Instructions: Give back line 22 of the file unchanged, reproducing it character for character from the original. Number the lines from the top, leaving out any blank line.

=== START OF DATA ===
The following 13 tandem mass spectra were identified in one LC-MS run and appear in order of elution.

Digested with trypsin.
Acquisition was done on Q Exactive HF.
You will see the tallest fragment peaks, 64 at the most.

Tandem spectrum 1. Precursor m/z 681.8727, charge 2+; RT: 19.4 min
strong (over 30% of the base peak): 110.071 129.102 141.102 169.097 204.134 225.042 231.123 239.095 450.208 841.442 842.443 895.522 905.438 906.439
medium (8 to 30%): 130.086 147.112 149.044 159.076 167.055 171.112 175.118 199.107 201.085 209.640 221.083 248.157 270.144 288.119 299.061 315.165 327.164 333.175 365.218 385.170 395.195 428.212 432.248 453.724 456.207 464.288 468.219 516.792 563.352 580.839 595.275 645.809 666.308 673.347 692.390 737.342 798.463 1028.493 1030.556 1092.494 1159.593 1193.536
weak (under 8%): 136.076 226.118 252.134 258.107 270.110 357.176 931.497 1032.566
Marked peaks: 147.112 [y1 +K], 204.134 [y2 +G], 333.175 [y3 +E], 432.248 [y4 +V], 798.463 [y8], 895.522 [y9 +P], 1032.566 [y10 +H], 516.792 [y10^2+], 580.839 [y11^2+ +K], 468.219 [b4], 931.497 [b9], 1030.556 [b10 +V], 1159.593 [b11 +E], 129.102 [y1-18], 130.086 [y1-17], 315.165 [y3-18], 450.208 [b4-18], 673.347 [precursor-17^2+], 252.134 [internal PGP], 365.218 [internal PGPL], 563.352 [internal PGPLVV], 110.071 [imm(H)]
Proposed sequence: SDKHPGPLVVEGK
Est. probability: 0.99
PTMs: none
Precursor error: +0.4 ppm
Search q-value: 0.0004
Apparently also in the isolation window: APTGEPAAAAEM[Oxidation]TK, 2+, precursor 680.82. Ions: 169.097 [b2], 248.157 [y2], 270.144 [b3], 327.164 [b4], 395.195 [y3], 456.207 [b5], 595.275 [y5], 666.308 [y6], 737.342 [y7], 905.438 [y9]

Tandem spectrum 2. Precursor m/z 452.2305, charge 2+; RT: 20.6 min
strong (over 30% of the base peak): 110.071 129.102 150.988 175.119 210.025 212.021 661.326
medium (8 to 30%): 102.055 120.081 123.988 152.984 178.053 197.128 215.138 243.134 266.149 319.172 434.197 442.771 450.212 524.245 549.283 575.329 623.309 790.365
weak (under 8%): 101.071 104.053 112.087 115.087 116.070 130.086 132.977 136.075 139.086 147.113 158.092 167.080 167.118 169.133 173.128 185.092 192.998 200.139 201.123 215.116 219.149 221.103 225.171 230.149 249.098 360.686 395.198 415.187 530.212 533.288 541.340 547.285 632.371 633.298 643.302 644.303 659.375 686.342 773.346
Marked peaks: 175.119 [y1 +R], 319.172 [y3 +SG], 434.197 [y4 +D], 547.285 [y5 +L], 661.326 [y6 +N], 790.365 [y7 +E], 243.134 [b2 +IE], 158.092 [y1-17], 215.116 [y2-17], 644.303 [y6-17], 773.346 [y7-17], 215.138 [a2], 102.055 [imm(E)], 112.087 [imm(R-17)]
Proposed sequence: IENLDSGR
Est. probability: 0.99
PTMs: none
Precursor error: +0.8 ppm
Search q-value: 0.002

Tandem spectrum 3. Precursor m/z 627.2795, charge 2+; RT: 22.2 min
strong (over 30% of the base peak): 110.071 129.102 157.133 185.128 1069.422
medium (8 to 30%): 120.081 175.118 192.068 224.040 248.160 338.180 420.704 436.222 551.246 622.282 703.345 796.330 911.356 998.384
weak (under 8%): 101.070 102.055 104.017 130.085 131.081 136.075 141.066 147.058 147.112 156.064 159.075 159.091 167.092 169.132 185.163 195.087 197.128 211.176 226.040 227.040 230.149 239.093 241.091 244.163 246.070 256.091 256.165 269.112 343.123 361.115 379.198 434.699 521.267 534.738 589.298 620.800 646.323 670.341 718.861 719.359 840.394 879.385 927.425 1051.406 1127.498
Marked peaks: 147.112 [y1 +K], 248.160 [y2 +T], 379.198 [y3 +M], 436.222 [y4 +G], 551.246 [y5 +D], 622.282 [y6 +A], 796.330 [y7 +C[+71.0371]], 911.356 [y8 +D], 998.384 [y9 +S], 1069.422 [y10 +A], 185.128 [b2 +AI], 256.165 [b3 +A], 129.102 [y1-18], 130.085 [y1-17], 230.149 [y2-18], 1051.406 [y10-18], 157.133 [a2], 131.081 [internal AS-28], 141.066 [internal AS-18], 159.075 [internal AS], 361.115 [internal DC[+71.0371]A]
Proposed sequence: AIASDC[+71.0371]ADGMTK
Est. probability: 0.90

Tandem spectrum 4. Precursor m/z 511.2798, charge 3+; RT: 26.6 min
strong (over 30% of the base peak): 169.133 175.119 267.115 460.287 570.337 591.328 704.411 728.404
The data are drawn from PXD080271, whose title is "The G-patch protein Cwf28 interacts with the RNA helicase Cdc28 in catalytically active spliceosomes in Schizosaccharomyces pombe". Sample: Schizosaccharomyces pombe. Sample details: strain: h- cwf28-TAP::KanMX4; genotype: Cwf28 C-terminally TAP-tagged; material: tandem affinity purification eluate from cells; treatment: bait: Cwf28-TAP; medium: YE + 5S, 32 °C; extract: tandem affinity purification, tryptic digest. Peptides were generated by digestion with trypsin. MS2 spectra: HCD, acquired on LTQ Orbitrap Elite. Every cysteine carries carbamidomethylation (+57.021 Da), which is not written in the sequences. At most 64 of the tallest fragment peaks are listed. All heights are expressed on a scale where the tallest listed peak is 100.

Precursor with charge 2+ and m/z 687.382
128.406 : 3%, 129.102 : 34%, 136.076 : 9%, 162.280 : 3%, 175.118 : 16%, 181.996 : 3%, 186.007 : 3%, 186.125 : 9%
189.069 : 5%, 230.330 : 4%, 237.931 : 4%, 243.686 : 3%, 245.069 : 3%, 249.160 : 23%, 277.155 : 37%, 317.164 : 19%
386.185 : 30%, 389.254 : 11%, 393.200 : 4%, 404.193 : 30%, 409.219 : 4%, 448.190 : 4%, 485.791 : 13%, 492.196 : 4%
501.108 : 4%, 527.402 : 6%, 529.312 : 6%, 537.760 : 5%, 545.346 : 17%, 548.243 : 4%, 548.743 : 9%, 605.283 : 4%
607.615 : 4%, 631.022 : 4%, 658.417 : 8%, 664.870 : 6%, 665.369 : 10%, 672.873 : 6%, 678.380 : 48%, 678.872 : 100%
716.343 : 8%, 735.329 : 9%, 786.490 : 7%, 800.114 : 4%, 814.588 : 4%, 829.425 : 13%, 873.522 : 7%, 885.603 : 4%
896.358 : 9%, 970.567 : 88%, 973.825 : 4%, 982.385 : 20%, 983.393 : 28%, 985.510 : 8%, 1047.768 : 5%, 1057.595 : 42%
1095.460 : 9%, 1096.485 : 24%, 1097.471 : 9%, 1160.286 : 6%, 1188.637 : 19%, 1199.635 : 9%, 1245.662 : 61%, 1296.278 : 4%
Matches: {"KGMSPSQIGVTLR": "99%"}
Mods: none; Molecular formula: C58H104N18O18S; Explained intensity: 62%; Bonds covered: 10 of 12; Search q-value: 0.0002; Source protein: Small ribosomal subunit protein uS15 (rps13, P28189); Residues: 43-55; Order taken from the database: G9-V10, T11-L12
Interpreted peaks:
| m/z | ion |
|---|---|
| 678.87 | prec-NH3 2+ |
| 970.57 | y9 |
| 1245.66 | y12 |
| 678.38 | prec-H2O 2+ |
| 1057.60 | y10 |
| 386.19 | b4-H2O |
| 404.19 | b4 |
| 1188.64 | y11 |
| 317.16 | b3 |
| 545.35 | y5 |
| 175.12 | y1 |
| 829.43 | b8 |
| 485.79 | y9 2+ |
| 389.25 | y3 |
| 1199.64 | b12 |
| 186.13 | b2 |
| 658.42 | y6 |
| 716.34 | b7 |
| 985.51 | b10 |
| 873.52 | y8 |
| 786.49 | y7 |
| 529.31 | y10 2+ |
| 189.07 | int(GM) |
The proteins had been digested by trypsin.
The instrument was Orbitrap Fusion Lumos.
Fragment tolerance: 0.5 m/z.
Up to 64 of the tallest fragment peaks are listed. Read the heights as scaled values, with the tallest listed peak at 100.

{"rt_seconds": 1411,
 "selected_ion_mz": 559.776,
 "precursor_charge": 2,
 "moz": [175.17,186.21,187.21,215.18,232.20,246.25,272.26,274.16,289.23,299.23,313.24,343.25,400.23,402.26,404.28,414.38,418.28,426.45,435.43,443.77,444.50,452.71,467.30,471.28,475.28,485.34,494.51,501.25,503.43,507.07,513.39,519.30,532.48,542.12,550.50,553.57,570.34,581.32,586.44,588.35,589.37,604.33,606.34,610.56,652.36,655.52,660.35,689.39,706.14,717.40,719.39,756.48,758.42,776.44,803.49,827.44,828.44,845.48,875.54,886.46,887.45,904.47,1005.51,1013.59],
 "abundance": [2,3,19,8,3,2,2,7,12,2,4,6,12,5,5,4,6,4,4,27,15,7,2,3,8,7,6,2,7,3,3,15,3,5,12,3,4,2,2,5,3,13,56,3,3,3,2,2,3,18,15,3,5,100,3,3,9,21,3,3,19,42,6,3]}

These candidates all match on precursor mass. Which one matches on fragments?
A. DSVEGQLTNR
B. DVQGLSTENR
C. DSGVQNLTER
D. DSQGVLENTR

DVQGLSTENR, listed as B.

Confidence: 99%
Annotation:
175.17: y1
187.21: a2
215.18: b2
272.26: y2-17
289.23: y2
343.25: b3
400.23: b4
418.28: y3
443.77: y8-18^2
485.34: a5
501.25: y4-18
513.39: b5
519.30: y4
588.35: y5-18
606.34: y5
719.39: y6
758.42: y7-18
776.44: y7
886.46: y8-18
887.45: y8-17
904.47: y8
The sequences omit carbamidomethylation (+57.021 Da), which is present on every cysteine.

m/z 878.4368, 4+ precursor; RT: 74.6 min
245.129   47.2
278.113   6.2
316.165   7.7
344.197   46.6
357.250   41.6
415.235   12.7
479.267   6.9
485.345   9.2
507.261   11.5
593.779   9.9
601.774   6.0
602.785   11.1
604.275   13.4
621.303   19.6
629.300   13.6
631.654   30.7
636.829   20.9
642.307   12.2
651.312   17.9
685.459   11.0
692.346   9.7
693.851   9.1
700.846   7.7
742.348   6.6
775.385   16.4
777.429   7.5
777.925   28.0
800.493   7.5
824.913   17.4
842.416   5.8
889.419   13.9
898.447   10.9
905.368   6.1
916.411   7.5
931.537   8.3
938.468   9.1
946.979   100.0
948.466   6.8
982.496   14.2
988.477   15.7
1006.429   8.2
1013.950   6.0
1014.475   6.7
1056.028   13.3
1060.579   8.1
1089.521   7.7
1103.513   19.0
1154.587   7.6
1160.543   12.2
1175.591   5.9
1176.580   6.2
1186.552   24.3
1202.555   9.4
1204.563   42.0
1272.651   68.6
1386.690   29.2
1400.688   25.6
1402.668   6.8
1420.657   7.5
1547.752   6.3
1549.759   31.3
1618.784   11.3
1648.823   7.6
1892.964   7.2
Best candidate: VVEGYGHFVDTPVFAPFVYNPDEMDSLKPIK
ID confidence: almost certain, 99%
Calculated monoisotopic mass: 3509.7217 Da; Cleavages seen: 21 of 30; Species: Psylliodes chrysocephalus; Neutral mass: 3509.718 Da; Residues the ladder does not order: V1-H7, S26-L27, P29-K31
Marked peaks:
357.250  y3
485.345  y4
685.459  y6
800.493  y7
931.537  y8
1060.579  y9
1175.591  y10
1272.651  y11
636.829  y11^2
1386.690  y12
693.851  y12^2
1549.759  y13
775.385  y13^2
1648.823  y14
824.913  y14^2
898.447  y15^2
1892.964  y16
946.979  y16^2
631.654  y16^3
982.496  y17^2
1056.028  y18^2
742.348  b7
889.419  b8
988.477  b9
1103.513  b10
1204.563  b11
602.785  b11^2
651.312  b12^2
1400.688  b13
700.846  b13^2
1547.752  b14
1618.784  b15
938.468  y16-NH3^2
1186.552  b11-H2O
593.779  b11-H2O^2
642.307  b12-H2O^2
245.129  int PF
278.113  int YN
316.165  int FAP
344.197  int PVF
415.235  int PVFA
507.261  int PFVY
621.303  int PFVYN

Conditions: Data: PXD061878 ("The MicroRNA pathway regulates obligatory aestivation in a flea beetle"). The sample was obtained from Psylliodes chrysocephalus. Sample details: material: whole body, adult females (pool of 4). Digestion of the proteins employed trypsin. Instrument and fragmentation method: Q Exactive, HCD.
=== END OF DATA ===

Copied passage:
Est. probability: 0.99